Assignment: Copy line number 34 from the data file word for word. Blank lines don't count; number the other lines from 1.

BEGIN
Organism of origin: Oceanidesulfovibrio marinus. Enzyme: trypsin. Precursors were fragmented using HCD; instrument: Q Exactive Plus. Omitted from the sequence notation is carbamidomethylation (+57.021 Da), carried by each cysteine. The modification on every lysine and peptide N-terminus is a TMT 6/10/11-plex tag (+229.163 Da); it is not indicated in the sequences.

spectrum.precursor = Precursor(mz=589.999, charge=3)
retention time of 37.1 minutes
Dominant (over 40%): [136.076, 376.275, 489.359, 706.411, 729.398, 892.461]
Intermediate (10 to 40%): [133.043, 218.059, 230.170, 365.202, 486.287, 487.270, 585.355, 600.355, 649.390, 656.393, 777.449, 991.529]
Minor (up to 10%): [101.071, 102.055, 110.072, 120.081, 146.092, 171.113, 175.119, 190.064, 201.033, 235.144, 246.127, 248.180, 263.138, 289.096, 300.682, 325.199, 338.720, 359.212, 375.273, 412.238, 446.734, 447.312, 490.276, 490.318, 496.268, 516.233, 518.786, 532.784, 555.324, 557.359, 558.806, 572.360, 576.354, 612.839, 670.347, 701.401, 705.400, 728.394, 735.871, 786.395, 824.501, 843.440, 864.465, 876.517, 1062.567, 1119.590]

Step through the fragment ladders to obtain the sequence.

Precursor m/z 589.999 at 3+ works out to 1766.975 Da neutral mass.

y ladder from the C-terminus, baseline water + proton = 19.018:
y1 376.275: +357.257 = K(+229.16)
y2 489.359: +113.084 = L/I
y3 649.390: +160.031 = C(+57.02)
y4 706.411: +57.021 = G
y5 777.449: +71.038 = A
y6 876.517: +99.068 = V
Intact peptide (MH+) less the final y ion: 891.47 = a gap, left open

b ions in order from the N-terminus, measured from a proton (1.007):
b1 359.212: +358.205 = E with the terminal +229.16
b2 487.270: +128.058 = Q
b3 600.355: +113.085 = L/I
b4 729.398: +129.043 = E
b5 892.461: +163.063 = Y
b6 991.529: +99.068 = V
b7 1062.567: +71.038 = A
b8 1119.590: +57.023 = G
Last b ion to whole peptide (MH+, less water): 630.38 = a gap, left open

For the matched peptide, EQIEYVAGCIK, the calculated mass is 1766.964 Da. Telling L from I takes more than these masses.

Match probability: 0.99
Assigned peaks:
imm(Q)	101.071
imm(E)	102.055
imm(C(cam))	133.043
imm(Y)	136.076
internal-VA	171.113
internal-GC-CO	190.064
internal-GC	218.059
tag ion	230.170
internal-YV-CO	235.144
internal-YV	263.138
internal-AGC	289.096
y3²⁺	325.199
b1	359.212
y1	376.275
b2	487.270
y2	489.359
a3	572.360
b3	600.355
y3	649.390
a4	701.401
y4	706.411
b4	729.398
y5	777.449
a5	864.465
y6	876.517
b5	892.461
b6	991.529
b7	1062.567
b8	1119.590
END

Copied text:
internal-VA	171.113